The Census Bureau reported on building permits, but the housing starts data has been delayed until December 18 due to the partial federal government shutdown in early October. The pace of building permit issuance rose to a seasonally adjusted annual rate of 974 thousand in September and rose again to 1,034 thousand annually in October. The pace of August permitting was revised up to 926 thousand annually.
Single family permitting continued its steady progress at a pace of 620 thousand annually in October, but the strength in today’s report was concentrated in the multifamily sector where permitting surged to 414 thousand units annually.
That’s according to the permits data (issued by local jurisdictions) but it’s worth noting that the composition of activity is likely to change when we see the actual starts data in December. The single family starts are likely to reflect stronger growth than seen in the permits data because building in non-permit issuing areas is included in the starts data, and some permits are reclassified from multifamily to single family when started.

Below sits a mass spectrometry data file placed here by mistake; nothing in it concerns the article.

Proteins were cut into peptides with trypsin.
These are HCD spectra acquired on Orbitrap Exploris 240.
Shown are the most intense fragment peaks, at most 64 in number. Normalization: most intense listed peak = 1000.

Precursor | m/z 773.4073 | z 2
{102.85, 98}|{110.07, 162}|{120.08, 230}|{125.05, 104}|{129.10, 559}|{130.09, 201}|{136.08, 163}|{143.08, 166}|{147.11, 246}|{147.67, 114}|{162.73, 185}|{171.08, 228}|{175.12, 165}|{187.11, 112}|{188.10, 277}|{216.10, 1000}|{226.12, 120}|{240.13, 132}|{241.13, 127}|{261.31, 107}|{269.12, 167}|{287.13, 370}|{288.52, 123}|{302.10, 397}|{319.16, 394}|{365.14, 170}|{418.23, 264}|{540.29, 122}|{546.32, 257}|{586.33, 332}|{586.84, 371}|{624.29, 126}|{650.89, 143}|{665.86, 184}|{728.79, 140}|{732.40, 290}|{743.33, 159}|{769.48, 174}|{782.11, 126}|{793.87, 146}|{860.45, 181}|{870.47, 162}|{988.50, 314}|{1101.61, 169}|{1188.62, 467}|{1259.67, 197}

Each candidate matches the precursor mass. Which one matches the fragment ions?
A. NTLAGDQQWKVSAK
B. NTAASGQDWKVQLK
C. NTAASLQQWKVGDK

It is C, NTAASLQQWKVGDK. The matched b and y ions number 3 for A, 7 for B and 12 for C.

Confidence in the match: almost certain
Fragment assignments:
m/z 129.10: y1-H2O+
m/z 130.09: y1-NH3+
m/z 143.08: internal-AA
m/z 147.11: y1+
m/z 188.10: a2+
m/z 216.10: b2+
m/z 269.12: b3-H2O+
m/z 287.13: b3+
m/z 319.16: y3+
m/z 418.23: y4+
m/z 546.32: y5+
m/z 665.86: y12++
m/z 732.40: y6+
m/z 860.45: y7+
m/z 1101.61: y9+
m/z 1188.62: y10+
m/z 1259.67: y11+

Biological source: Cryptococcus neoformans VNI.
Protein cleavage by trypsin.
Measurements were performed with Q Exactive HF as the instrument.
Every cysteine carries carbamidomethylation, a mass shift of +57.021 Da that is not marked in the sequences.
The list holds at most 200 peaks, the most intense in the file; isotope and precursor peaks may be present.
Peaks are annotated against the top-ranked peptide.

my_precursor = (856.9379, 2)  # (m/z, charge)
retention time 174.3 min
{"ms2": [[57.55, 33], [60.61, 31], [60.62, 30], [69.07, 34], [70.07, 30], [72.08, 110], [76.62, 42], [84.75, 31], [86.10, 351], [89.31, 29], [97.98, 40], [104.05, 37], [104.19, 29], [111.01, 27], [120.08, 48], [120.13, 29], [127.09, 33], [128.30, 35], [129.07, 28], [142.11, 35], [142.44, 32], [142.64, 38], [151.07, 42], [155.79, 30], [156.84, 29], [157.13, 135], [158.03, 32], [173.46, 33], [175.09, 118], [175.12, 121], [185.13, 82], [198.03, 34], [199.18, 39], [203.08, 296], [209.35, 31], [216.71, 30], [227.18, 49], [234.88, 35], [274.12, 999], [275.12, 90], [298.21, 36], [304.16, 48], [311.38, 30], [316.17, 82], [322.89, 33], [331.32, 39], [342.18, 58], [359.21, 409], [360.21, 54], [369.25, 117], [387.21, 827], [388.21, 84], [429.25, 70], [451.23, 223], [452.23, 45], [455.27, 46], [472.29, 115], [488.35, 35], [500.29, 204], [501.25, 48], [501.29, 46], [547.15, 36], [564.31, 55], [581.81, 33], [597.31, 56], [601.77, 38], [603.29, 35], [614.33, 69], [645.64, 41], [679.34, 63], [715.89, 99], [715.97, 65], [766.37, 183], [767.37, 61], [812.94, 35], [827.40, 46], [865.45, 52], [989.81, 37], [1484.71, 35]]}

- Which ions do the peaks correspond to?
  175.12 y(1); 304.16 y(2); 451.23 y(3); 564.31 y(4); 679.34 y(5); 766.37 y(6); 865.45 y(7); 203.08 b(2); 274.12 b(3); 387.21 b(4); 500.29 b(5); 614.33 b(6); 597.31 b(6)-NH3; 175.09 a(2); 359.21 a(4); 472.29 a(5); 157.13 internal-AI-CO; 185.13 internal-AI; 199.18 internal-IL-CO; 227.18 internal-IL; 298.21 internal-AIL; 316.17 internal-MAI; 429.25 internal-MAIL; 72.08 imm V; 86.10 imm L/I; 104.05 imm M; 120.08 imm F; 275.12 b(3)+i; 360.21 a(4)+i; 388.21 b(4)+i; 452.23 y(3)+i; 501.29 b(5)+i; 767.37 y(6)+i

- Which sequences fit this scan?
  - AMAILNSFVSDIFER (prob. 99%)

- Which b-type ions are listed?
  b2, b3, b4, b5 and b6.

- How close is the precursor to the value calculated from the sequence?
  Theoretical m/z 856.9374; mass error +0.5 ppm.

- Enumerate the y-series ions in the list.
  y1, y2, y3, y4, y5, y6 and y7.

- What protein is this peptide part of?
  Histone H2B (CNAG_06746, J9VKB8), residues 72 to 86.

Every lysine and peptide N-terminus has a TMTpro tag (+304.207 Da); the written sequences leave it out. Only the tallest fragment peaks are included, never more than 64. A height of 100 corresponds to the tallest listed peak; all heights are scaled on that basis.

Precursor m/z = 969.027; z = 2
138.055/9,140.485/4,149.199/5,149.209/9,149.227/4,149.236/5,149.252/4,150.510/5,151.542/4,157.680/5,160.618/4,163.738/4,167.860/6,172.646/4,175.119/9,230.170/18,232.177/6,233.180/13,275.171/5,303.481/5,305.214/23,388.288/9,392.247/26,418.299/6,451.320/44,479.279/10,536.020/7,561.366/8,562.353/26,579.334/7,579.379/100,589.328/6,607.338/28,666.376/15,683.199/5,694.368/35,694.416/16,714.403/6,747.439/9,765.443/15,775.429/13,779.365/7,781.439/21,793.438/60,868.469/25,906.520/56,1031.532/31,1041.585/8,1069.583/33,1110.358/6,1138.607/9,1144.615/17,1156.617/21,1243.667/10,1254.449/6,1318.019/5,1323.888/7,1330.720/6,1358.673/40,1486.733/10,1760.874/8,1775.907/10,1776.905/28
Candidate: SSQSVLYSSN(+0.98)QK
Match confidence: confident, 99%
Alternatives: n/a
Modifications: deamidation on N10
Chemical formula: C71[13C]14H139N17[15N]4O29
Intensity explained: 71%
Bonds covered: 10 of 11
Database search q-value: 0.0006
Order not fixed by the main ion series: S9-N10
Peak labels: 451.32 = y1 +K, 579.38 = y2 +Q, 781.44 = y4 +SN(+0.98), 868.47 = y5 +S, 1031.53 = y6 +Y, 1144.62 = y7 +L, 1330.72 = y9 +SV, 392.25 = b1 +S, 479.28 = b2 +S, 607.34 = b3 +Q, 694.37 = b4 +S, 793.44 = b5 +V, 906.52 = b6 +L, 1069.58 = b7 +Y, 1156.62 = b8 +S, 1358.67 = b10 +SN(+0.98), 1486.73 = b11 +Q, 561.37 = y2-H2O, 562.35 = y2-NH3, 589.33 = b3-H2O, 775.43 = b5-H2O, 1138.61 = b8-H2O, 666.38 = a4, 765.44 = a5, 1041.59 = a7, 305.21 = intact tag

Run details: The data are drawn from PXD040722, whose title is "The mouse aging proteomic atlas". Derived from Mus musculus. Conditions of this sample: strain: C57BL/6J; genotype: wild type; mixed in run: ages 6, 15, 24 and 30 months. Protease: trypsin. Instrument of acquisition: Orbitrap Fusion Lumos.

The reclassifications occur when local jurisdictions define some configurations multifamily (e.g., townhouses) but the Census Bureau treats them as single family. These reclassifications boost single family starts relative to permits and depress multifamily starts relative to permits.
Overall, today’s report is a positive signal that the government shutdown and the uncertainty surrounding the ongoing negotiations to keep the government running have not yet taken a toll on the housing market recovery, but we’ll see how much of that strength is sustained in December’s housing starts report and in the months ahead.